Microsoft Copilot has reportedly been blocked on all Congress-owned devices

US Congressional staff members can no longer use Microsoft’s Copilot on their government-issued devices, according to Axios. The publication said it obtained a memo from House Chief Administrative Officer Catherine Szpindor, telling Congress personnel that the AI chatbot is now officially prohibited. Apparently, the Office of Cybersecurity has deemed Copilot to be a risk “due to the threat of leaking House data to non-House approved cloud services.” While there’s nothing stopping them from using Copilot on their own phones and laptops, it will now be blocked on all Windows devices owned by the Congress.

Almost a year ago, the Congress also set a strict limit on the use of ChatGPT, which is powered by OpenAI’s large language models, just like Copilot. It banned staffers from using the chatbot’s free version on House computers, but it allowed them to continue using the paid (ChatGPT Plus) version for research and evaluation due to its tighter privacy controls. More recently, the White House revealed rules federal agencies have to follow when it comes to generative AI, which would ensure that any tool they use “do not endanger the rights and safety” of Americans.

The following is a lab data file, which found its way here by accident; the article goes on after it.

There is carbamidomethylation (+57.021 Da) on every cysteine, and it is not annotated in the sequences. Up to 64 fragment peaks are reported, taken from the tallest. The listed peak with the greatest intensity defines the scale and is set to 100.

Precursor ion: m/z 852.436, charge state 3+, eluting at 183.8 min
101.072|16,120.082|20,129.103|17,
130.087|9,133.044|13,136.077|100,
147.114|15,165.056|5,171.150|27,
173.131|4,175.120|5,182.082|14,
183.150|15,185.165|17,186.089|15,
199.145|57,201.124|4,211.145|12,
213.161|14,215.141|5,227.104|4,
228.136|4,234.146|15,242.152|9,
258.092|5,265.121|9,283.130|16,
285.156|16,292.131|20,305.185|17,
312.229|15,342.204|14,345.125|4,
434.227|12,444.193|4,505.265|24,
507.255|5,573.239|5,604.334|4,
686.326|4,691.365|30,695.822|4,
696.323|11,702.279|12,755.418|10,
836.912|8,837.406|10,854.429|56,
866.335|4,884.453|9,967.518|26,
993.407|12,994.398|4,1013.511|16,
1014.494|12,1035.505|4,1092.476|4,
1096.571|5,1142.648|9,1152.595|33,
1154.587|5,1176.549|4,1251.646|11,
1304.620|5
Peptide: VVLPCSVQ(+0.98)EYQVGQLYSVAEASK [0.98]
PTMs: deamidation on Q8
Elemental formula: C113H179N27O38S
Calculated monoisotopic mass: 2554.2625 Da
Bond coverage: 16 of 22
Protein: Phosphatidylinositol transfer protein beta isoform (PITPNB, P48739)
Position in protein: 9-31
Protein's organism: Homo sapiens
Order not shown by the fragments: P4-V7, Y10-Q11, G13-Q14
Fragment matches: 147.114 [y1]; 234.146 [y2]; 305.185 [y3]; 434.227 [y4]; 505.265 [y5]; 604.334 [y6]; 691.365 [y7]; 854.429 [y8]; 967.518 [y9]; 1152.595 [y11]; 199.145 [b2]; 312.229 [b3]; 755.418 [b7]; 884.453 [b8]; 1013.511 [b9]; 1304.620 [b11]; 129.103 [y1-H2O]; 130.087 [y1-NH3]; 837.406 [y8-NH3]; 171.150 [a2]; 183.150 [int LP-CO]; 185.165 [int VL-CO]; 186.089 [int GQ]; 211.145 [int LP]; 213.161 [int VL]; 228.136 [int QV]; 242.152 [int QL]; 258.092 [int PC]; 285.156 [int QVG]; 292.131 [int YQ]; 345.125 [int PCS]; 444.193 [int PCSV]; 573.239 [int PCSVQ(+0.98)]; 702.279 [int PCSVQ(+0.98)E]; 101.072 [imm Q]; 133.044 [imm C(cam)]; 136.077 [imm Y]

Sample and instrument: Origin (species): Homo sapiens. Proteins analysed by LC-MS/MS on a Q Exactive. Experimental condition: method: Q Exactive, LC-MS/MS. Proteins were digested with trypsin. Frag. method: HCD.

Microsoft told Axios that it does recognize government users’ need for higher security requirements. Last year, it announced a roadmap of tools and services meant for government use, including an Azure OpenAI service for classified workloads and a new version of Microsoft 365’s Copilot assistant. The company said that all those tools and services will feature higher levels of security that would make it more suitable for handling sensitive data. Szpindor’s office, according to Axios, will evaluate the government version Copilot when it becomes available before deciding if it can be used on House devices.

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